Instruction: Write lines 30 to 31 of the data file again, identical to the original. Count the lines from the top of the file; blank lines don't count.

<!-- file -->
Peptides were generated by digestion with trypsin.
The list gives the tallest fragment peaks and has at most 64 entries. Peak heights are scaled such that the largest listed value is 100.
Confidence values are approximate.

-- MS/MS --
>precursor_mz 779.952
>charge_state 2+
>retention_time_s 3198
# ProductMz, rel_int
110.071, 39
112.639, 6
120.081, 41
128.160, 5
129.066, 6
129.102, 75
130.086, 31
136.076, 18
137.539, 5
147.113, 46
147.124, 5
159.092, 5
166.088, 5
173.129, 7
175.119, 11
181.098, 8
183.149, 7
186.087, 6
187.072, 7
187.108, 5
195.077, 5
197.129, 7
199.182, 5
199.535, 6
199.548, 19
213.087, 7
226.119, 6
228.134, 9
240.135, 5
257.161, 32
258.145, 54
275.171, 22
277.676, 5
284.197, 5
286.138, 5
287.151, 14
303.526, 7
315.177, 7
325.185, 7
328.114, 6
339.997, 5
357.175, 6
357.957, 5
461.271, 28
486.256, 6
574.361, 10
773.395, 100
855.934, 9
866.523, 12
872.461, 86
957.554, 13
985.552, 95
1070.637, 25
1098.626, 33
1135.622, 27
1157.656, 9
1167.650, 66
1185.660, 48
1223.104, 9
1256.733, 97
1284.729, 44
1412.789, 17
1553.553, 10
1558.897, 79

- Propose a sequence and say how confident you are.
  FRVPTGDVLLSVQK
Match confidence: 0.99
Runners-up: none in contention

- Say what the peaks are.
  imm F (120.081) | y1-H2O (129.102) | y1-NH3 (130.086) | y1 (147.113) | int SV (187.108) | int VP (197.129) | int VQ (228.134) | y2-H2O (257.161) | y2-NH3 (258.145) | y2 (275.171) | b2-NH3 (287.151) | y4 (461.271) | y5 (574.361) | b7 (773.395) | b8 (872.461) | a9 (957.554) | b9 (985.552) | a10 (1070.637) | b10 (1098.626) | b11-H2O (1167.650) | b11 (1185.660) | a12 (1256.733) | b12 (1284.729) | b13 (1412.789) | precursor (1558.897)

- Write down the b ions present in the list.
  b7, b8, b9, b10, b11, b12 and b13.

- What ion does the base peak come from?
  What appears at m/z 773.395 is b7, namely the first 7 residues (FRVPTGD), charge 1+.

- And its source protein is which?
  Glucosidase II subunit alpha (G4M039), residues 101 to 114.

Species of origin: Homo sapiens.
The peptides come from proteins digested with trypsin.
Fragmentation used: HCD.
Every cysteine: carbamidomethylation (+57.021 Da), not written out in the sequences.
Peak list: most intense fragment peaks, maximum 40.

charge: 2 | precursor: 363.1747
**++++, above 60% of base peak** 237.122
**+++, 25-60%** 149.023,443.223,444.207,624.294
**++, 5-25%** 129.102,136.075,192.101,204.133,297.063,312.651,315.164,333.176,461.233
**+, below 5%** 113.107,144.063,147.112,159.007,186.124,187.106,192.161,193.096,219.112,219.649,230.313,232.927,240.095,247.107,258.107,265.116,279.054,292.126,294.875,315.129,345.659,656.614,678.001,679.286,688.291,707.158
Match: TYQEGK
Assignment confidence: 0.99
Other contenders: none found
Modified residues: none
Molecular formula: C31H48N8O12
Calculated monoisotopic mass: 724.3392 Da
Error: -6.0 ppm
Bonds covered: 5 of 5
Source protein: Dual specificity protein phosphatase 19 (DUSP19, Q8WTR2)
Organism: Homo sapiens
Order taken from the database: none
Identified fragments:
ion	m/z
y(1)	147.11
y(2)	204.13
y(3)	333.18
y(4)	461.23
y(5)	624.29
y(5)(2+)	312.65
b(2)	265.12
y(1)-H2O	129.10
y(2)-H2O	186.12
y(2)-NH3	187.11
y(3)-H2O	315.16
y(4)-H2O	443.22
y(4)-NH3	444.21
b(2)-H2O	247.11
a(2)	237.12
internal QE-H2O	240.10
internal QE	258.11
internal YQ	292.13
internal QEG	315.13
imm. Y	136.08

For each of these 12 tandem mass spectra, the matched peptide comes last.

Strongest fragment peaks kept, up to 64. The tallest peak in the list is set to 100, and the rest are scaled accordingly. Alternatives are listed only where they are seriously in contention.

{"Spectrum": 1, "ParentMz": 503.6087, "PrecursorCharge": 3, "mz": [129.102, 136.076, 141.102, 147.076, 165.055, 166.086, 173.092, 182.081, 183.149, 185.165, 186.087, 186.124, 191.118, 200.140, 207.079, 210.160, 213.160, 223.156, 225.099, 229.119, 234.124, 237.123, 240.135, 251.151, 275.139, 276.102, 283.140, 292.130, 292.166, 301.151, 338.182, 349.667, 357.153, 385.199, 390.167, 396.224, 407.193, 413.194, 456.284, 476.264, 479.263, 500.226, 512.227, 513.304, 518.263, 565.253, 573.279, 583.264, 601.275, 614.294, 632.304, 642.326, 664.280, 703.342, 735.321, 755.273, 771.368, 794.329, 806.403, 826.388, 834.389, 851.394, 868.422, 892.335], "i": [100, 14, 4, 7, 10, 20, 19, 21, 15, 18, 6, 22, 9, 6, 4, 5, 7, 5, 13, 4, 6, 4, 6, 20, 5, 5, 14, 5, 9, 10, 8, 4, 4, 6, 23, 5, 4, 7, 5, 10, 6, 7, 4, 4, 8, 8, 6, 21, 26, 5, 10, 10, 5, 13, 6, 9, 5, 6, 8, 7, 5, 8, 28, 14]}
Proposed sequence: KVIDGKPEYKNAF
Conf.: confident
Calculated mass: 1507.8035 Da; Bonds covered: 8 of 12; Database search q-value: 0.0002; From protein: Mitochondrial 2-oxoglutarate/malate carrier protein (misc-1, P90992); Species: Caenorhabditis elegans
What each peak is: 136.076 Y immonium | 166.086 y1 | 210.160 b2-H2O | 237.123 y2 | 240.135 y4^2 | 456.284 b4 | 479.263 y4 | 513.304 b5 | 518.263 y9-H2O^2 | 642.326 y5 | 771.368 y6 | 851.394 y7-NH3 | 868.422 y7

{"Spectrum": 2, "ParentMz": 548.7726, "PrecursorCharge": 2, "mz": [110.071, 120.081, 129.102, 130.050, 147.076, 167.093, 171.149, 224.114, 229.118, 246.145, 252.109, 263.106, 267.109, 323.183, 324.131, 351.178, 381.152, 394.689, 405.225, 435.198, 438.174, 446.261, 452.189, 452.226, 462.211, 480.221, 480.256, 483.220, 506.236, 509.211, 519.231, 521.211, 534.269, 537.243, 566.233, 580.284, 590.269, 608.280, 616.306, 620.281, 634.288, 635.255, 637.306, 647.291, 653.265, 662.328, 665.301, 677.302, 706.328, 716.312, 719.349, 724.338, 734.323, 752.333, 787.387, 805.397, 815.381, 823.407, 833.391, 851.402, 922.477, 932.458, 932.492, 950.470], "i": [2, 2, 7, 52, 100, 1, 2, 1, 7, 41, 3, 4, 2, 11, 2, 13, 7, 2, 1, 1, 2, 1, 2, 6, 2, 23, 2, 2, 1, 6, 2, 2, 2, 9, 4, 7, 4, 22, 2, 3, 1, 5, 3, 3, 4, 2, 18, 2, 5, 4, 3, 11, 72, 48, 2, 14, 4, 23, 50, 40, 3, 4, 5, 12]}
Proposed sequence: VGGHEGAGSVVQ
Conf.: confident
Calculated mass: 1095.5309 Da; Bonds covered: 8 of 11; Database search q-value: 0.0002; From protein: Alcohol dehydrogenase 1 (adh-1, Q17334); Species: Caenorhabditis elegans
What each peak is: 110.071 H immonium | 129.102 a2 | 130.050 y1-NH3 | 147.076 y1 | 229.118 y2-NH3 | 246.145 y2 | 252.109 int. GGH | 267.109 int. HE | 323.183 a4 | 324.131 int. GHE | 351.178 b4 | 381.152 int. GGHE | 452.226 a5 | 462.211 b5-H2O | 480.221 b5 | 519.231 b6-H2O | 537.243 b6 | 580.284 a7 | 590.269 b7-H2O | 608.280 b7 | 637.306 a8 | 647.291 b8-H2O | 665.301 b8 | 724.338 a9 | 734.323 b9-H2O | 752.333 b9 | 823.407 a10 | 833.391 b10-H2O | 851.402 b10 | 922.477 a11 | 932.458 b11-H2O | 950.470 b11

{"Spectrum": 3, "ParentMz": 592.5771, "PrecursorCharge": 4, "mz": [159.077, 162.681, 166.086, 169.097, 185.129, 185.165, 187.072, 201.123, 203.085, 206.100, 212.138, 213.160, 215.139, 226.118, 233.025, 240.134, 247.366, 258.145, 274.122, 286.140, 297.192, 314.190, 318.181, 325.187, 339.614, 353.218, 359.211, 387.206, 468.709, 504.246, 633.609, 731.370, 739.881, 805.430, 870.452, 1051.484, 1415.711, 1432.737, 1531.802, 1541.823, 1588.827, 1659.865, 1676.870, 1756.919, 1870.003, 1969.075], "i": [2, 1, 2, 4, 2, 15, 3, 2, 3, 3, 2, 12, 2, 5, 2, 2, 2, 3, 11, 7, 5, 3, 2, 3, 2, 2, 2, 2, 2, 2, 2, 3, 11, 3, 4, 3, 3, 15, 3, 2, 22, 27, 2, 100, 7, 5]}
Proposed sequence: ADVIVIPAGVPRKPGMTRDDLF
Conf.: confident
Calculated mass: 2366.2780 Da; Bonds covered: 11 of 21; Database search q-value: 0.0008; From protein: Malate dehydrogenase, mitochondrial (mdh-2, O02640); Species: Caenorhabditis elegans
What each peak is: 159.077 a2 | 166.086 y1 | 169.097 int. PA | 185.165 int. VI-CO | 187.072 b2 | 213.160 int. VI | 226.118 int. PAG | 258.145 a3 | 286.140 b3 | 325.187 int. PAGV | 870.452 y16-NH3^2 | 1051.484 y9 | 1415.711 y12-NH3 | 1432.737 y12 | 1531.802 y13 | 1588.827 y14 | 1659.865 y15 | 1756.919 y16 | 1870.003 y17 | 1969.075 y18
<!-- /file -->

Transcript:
197.129, 7
199.182, 5